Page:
25 August 2009

Essential Tools

So, there are a few things that you need in order to write effectively. The first, obviously, is an idea. But we'll assume you have the idea, you have a basic layout of where you want to go with it, and so on.

So, you have The Story.

Now you just need to write the damn thing.

Here are some tools that I have found very helpful in this process.

1 - An extensive library. You've all heard it before, from any number of successful writers. If you want to write, you need to read. A lot. The reason you keep hearing it is because it's true. Nothing will make you more aware of how to do it than to experience it at somebody else's hand. Writing is one of the rare activities where practice does not make perfect. Unless you read somebody else's work, you'll never get better with your own. Just try to make sure that what you're reading is not close in style/theme to what you're writing. You'll copy it whether you intend to or not.

2 - Paper. And lots of it. I don't care that you're writing this on your laptop. You could be scribbling it with charcoal on the walls of your bedroom. Doesn't matter. You will need notepaper, and a lot of it. I use a Moleskine notebook for mine, and carry it with me everywhere. There are three pens tucked into it, and it is wrapped in an elastic. It doubles as a carrying case for essentials (smokes, lighter, pens, bus pass, etc...), but it's primary function is to write down ideas wherever they come to me. I have two books almost completely laid out in that Moleskine, and the bare bones of several others. Snippets of dialogue that I don't even know where they'll go, scenes that popped into my head and could be useful down the road, all sorts of things. Always, always, always have notepaper with you, and something to write with.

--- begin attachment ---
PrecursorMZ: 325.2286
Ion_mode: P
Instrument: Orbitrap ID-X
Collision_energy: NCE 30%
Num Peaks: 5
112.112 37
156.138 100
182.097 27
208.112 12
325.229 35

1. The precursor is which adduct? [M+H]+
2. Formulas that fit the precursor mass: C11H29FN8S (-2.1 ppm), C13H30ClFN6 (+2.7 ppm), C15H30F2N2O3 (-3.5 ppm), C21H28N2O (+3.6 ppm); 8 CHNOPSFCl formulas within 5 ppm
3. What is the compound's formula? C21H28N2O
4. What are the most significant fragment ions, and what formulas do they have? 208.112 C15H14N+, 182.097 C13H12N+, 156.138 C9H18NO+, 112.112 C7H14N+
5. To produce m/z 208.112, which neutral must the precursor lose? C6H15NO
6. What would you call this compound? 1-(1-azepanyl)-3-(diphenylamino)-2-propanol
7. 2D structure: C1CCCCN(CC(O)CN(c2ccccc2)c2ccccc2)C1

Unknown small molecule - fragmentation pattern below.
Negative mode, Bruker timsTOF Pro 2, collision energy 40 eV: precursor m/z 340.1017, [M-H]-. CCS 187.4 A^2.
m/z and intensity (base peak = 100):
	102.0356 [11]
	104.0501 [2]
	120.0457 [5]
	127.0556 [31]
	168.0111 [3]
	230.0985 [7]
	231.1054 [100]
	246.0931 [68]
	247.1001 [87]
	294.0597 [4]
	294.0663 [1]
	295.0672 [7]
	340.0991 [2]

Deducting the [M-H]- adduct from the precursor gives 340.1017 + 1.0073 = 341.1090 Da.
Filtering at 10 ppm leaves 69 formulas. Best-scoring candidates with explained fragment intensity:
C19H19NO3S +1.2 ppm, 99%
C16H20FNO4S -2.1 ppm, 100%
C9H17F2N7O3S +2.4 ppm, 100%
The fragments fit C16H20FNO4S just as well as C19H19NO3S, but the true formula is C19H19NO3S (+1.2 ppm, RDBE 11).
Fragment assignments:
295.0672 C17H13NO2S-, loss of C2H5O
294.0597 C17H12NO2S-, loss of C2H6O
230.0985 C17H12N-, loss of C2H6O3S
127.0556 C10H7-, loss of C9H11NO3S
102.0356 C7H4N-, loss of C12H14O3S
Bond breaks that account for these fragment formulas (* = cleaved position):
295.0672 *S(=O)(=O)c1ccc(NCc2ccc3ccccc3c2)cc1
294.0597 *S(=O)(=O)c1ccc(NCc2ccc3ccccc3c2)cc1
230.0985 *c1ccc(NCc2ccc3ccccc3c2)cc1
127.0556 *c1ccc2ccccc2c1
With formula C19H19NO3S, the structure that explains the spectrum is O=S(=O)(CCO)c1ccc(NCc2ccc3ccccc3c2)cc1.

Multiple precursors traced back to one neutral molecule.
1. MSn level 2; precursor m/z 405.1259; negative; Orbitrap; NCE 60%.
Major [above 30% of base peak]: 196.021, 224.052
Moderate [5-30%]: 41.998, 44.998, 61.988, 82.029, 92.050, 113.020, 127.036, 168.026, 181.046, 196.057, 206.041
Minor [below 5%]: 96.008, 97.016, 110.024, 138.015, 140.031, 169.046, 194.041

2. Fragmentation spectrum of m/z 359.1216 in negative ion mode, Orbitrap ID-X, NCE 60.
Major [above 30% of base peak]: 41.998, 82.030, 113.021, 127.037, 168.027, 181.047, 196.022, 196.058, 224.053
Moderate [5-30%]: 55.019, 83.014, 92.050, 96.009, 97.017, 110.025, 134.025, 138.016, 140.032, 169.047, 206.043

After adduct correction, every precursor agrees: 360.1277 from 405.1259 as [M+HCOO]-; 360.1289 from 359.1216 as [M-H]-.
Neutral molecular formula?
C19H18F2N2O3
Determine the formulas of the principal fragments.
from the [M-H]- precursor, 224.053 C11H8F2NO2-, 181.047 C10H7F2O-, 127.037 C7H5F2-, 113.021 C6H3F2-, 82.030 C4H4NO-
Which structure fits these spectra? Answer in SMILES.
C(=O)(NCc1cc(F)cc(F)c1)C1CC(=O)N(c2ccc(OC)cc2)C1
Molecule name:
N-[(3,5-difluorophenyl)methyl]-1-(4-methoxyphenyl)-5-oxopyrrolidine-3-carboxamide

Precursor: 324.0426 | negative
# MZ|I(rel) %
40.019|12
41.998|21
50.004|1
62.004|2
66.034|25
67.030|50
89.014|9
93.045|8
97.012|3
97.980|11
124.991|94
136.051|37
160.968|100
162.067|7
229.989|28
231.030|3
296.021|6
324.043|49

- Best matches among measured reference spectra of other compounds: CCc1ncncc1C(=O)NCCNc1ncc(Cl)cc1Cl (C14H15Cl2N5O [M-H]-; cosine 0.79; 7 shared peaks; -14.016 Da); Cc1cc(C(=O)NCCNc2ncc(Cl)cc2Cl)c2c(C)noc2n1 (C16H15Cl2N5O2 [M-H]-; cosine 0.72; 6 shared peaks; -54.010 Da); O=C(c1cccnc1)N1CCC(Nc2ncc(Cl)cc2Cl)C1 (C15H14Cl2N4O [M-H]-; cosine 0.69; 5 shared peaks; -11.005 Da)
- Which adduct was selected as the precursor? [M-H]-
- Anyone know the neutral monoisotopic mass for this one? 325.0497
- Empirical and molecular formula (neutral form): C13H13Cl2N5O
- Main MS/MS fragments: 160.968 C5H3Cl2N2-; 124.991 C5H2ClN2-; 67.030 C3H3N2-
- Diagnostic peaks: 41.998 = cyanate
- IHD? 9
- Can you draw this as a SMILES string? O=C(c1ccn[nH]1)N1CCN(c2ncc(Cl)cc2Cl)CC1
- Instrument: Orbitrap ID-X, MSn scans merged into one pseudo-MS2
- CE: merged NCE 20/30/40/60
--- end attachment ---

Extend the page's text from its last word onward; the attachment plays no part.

3 - Privacy. If you have a spare bedroom in your house, convert it to an office. Get a desk, some bookshelves, and set it up as your writing room. Let everybody else know that when the door to that room is closed, the only reason to interrupt you is imminent death. Get a lock on the door if you can, but stress that no one should be knocking on that door unless it is a dire emergency. There is nothing worse than being in a groove, with words flowing out of you in a torrent, only to have your concentration broken by a knock on the door, or someone barging into the room. People who do that should be shot, in my opinion. There is no going back to it, you've lost the moment, and there is no way to get it back.

That's pretty much it. Personally, I use a lot of music, as well, but that's just because I'm a huge audiophile. Some people like silence when they work, and that's fine too. I get bored when it's quiet, though. As well, I need a squeaky chair. Not for the noise, not really. It's weird, but if I lean back in my chair to take a breather, and I don't hear the squeak, it throws me completely off my game.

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